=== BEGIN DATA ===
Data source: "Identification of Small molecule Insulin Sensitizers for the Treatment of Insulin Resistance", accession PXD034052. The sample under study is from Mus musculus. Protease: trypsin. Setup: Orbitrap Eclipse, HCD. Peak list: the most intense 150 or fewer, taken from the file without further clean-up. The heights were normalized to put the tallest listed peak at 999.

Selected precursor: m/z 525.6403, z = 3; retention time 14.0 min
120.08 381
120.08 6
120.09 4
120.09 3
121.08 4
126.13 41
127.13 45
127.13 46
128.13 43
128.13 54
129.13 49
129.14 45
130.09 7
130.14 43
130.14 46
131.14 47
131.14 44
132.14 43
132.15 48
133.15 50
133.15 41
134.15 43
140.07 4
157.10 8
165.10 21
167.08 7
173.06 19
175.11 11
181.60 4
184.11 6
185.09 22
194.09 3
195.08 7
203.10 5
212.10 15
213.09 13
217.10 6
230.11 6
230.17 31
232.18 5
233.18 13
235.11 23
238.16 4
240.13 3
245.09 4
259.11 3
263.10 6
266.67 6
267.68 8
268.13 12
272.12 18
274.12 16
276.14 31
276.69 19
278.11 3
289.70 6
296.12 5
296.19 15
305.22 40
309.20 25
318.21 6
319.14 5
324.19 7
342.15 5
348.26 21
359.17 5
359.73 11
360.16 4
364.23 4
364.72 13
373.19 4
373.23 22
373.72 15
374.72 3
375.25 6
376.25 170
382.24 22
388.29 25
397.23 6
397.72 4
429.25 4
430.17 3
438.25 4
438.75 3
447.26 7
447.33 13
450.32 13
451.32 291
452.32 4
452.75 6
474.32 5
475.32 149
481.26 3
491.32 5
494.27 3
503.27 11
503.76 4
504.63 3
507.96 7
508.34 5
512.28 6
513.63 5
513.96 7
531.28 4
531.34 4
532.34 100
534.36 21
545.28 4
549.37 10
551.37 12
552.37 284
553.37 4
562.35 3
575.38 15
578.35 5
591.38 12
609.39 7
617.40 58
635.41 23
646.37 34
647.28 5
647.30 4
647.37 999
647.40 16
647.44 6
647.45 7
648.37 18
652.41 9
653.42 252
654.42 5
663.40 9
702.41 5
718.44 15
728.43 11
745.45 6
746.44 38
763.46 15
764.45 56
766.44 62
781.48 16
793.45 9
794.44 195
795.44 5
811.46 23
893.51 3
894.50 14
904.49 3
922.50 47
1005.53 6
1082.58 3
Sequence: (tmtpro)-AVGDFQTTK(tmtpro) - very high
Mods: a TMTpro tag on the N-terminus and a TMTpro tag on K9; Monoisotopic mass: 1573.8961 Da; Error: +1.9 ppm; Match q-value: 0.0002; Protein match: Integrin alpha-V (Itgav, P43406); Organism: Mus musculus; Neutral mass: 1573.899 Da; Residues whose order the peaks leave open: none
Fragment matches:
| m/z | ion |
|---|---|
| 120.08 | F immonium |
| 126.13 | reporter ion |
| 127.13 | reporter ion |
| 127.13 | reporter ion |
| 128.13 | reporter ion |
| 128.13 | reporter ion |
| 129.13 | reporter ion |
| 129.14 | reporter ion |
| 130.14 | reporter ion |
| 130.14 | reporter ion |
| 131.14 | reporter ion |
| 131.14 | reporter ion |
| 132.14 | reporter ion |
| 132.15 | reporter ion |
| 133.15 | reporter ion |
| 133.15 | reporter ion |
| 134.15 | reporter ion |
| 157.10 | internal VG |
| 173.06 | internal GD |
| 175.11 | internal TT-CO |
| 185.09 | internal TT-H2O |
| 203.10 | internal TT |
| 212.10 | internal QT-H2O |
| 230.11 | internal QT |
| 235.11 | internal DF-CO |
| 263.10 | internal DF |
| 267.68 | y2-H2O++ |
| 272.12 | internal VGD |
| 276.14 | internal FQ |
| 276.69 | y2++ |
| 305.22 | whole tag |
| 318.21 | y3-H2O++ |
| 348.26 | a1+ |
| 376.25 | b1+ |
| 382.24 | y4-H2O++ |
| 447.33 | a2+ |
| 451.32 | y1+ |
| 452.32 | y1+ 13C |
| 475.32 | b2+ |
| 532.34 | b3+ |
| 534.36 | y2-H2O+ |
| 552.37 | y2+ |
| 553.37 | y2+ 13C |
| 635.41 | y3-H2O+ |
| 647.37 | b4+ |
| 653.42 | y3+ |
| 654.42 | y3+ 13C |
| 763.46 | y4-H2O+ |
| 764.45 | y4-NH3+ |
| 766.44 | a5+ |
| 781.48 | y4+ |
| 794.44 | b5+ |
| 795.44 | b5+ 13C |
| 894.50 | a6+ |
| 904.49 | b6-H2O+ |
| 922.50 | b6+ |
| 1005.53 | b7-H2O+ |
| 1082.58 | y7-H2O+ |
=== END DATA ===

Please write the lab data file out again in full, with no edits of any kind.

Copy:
Data source: "Identification of Small molecule Insulin Sensitizers for the Treatment of Insulin Resistance", accession PXD034052. The sample under study is from Mus musculus. Protease: trypsin. Setup: Orbitrap Eclipse, HCD. Peak list: the most intense 150 or fewer, taken from the file without further clean-up. The heights were normalized to put the tallest listed peak at 999.

Selected precursor: m/z 525.6403, z = 3; retention time 14.0 min
120.08 381
120.08 6
120.09 4
120.09 3
121.08 4
126.13 41
127.13 45
127.13 46
128.13 43
128.13 54
129.13 49
129.14 45
130.09 7
130.14 43
130.14 46
131.14 47
131.14 44
132.14 43
132.15 48
133.15 50
133.15 41
134.15 43
140.07 4
157.10 8
165.10 21
167.08 7
173.06 19
175.11 11
181.60 4
184.11 6
185.09 22
194.09 3
195.08 7
203.10 5
212.10 15
213.09 13
217.10 6
230.11 6
230.17 31
232.18 5
233.18 13
235.11 23
238.16 4
240.13 3
245.09 4
259.11 3
263.10 6
266.67 6
267.68 8
268.13 12
272.12 18
274.12 16
276.14 31
276.69 19
278.11 3
289.70 6
296.12 5
296.19 15
305.22 40
309.20 25
318.21 6
319.14 5
324.19 7
342.15 5
348.26 21
359.17 5
359.73 11
360.16 4
364.23 4
364.72 13
373.19 4
373.23 22
373.72 15
374.72 3
375.25 6
376.25 170
382.24 22
388.29 25
397.23 6
397.72 4
429.25 4
430.17 3
438.25 4
438.75 3
447.26 7
447.33 13
450.32 13
451.32 291
452.32 4
452.75 6
474.32 5
475.32 149
481.26 3
491.32 5
494.27 3
503.27 11
503.76 4
504.63 3
507.96 7
508.34 5
512.28 6
513.63 5
513.96 7
531.28 4
531.34 4
532.34 100
534.36 21
545.28 4
549.37 10
551.37 12
552.37 284
553.37 4
562.35 3
575.38 15
578.35 5
591.38 12
609.39 7
617.40 58
635.41 23
646.37 34
647.28 5
647.30 4
647.37 999
647.40 16
647.44 6
647.45 7
648.37 18
652.41 9
653.42 252
654.42 5
663.40 9
702.41 5
718.44 15
728.43 11
745.45 6
746.44 38
763.46 15
764.45 56
766.44 62
781.48 16
793.45 9
794.44 195
795.44 5
811.46 23
893.51 3
894.50 14
904.49 3
922.50 47
1005.53 6
1082.58 3
Sequence: (tmtpro)-AVGDFQTTK(tmtpro) - very high
Mods: a TMTpro tag on the N-terminus and a TMTpro tag on K9; Monoisotopic mass: 1573.8961 Da; Error: +1.9 ppm; Match q-value: 0.0002; Protein match: Integrin alpha-V (Itgav, P43406); Organism: Mus musculus; Neutral mass: 1573.899 Da; Residues whose order the peaks leave open: none
Fragment matches:
| m/z | ion |
|---|---|
| 120.08 | F immonium |
| 126.13 | reporter ion |
| 127.13 | reporter ion |
| 127.13 | reporter ion |
| 128.13 | reporter ion |
| 128.13 | reporter ion |
| 129.13 | reporter ion |
| 129.14 | reporter ion |
| 130.14 | reporter ion |
| 130.14 | reporter ion |
| 131.14 | reporter ion |
| 131.14 | reporter ion |
| 132.14 | reporter ion |
| 132.15 | reporter ion |
| 133.15 | reporter ion |
| 133.15 | reporter ion |
| 134.15 | reporter ion |
| 157.10 | internal VG |
| 173.06 | internal GD |
| 175.11 | internal TT-CO |
| 185.09 | internal TT-H2O |
| 203.10 | internal TT |
| 212.10 | internal QT-H2O |
| 230.11 | internal QT |
| 235.11 | internal DF-CO |
| 263.10 | internal DF |
| 267.68 | y2-H2O++ |
| 272.12 | internal VGD |
| 276.14 | internal FQ |
| 276.69 | y2++ |
| 305.22 | whole tag |
| 318.21 | y3-H2O++ |
| 348.26 | a1+ |
| 376.25 | b1+ |
| 382.24 | y4-H2O++ |
| 447.33 | a2+ |
| 451.32 | y1+ |
| 452.32 | y1+ 13C |
| 475.32 | b2+ |
| 532.34 | b3+ |
| 534.36 | y2-H2O+ |
| 552.37 | y2+ |
| 553.37 | y2+ 13C |
| 635.41 | y3-H2O+ |
| 647.37 | b4+ |
| 653.42 | y3+ |
| 654.42 | y3+ 13C |
| 763.46 | y4-H2O+ |
| 764.45 | y4-NH3+ |
| 766.44 | a5+ |
| 781.48 | y4+ |
| 794.44 | b5+ |
| 795.44 | b5+ 13C |
| 894.50 | a6+ |
| 904.49 | b6-H2O+ |
| 922.50 | b6+ |
| 1005.53 | b7-H2O+ |
| 1082.58 | y7-H2O+ |